Smokey Robinson’s wild mispronunciation of ‘Chanukah’ is the gift that keeps giving

Smokey Robinson
Motown great Smokey Robinson botched the pronunciation of Hanukkah in a viral Cameo greeting.
(Chris Pizzello / Invision/Associated Press)

Motown legend Smokey Robinson somehow managed to go eight decades without realizing that Hanukkah can also be spelled Chanukah. Now he’s getting a chance to redeem himself after mispronouncing the Jewish holiday in a video greeting commissioned for a fan.

It was the alternate, Hebrew-style spelling of Hanukkah — Chanukah — that the “Cruisin’” singer garbled in a recording posted Sunday on Twitter.

Robinson, 80, emphasized the digraph “ch” sound and inadvertently concocted a made-for-the-internet viral moment, pronouncing it “Cha-NOOK-ah.” Like everyone else, he admitted that he had “no idea what Chanookah is” when he recorded the message on Cameo, a service that allows people to order personalized video greetings from celebrities.

“Hey @jeffjacobson — in the spirit of 2020, I’m gonna need a do-over! Please DM your mother’s phone number so we can try this again,” the “I Second That Emotion” crooner tweeted Monday in a message to Jeff Jacobson, the Vancouver-based fan who commissioned the Cameo for his mom.


Jacobson’s video featuring Robinson’s gaffe went viral when he shared the botched greeting.

“My mom grew up on the same street as Smokey Robinson in Detroit. So for Chanukah, I wanted to reunite them via @Cameo,” Jacobson wrote. “But the video takes a strange twist.”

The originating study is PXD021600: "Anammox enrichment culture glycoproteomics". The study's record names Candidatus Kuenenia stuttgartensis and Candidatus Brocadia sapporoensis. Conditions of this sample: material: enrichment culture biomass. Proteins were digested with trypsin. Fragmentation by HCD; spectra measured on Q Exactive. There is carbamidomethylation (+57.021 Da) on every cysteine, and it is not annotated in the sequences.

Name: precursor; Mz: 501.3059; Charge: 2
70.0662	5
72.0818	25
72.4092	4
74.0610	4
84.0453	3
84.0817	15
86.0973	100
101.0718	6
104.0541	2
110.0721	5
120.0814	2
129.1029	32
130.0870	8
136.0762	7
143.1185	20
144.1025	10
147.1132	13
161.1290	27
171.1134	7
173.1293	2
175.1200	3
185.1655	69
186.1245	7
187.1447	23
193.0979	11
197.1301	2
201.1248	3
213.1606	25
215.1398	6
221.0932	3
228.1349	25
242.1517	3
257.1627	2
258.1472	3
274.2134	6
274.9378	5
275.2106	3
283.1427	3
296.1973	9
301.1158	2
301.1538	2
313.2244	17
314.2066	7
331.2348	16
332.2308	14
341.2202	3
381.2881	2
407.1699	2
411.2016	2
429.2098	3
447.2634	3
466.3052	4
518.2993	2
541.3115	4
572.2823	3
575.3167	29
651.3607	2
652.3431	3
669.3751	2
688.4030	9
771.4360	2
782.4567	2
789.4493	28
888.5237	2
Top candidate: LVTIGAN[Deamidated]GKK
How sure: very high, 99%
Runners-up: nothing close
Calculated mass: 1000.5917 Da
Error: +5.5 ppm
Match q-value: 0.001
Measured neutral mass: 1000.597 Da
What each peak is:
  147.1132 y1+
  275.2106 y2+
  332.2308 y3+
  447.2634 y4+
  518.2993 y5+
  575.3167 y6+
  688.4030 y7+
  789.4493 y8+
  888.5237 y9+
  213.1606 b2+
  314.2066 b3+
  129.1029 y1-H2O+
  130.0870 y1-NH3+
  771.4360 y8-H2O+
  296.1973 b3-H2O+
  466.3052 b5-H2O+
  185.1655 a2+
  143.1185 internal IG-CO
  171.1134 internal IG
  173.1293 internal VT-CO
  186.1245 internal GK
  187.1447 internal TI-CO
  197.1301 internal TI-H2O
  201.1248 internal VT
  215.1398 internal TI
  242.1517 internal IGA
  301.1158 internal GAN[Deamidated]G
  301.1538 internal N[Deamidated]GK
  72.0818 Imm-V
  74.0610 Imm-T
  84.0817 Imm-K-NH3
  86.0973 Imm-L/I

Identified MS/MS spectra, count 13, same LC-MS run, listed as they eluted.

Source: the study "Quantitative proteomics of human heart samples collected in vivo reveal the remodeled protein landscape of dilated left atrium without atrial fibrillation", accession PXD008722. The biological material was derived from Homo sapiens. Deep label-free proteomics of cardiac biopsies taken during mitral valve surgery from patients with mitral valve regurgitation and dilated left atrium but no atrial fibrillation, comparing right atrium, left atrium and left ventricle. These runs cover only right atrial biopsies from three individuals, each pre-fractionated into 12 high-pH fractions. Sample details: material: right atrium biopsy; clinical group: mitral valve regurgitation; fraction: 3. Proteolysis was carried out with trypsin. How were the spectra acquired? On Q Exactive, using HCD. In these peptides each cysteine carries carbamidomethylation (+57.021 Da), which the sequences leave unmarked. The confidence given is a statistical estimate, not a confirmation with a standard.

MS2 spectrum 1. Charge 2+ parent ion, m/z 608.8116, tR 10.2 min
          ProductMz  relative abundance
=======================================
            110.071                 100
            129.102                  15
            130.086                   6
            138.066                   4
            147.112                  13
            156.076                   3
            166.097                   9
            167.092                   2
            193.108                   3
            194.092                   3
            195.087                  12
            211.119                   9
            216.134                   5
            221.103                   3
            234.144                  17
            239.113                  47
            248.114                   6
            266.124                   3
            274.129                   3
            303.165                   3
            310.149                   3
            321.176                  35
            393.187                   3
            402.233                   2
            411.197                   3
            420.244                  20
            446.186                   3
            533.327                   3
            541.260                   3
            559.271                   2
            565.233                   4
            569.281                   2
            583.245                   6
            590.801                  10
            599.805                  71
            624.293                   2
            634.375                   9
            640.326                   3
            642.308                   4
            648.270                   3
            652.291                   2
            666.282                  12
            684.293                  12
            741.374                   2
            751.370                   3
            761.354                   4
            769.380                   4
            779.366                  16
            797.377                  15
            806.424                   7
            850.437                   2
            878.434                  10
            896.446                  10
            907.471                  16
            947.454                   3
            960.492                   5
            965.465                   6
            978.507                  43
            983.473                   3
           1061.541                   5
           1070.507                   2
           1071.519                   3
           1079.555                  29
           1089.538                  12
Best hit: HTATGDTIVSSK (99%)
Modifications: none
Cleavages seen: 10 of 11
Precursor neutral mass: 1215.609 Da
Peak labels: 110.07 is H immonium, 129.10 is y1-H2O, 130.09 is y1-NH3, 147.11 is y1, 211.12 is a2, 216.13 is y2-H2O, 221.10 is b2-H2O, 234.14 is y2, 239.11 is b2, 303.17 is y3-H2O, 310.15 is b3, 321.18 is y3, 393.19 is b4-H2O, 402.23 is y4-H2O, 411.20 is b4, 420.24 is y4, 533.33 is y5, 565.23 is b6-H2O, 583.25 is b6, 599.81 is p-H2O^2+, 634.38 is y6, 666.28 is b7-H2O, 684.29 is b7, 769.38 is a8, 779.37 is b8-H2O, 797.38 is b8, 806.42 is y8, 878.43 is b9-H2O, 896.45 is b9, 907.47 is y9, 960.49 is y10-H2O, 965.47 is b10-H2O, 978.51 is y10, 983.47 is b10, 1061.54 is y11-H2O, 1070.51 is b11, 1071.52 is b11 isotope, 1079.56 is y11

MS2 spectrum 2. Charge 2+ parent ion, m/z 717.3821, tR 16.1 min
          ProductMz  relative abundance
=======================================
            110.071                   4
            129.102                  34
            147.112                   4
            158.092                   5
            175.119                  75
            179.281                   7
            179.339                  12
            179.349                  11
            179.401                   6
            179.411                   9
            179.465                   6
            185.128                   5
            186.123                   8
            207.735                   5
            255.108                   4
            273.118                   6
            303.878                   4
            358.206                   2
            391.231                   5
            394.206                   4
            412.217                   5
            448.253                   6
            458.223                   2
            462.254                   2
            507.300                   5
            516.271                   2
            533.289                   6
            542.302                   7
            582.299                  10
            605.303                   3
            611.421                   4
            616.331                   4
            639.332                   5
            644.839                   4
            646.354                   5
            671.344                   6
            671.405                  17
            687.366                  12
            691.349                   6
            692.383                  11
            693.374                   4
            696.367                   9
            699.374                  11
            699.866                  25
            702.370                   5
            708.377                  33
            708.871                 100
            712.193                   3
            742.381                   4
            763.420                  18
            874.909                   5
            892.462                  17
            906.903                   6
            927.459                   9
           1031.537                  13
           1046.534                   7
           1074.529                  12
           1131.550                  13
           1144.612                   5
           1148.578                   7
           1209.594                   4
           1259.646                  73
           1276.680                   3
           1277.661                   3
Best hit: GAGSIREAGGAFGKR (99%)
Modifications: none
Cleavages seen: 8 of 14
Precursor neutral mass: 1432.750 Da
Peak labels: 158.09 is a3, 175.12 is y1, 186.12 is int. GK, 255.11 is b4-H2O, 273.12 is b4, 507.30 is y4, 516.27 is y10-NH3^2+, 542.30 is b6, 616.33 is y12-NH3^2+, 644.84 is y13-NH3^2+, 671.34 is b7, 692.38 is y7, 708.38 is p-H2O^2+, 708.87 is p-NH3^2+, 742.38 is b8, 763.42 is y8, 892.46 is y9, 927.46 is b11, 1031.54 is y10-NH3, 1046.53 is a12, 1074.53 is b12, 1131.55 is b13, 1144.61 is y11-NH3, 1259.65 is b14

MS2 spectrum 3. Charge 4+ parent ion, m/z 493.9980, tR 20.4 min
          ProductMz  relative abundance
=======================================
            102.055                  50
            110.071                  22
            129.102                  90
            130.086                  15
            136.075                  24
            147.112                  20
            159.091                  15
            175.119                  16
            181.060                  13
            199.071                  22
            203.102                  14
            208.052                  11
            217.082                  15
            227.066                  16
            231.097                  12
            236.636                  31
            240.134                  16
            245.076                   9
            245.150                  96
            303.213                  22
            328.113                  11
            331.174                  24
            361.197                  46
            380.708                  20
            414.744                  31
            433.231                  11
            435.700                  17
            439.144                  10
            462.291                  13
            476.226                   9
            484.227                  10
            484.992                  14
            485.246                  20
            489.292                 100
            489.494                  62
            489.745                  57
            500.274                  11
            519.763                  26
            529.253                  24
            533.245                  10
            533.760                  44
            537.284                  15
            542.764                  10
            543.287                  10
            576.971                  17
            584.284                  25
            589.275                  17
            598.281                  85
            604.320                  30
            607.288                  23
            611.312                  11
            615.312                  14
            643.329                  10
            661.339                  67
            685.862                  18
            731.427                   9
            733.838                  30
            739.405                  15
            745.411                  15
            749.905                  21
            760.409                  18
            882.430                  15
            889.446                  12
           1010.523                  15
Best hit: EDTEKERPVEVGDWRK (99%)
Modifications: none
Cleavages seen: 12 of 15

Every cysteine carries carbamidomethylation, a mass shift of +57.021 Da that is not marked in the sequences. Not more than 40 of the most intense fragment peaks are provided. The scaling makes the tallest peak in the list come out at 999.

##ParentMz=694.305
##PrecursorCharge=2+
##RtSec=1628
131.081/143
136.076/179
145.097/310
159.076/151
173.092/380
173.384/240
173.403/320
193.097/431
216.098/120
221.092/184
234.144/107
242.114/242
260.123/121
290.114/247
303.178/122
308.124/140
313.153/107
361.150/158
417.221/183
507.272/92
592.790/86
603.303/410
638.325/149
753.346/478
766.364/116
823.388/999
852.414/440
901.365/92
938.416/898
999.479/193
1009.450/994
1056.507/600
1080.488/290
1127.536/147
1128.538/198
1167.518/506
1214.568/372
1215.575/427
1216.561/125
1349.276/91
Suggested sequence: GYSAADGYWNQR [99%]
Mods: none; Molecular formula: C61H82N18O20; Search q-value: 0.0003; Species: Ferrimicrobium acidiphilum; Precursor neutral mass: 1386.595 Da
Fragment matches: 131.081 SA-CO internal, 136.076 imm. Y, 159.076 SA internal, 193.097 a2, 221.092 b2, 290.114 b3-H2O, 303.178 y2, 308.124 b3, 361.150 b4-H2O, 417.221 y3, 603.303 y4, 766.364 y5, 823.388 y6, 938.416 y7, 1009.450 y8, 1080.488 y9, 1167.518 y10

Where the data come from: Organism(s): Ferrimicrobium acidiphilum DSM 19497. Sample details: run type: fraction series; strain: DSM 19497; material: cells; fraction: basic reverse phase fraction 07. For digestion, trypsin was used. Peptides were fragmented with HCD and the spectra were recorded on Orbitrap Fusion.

Singer-songwriter Smokey Robinson has a new Audible memoir in which he performs intimate new renditions of some of his signature hits.

Nov. 18, 2020

The strange twist was that of the tongue. But the Talent Bureau cofounder didn’t seem to mind and even championed the music icon.

“By the way, @smokeyrobinson can pronounce it any way he damn well pleases. He is a true legend whose music has been with me since birth. His kindness and generosity of spirit has already made this most-unusual 2020 Chanukah one of my family’s most memorable. Also, my mom says hi,” Jacobson wrote in a thread.

On Monday, Jacobson took up Robinson on his offer for a do-over, adding: “But you owe her and us nothing. We love you!”


Robinson kept his word and called Jacobson’s mother directly, as seen in a video Jacobson tweeted Tuesday. It was, as Jacobson put it, “a Chanukah miracle.”

“The main thing is, Smokey, I love you dearly. Honest to God, you made my day and millions of people’s [day],” she said, extending a dinner invitation to the “Quiet Storm” singer if he’s ever in Vancouver.

Robinson is one of many celebrities earning money via Cameo, where he charges $350 to make personalized videos on request — proper pronunciation not guaranteed.

Earlier this month, the app’s cofounder and chief executive, Steven Galanis, revealed that Cameo’s top earner for 2020 was “The Office” actor Brian Baumgartner, who played daft accountant Kevin Malone on the NBC sitcom. Baumgartner earned a whopping $1 million by recording messages to fans on the app, People reported.


The online festivities include latke-making classes, sing-alongs and a puppetry performance.

Dec. 2, 2020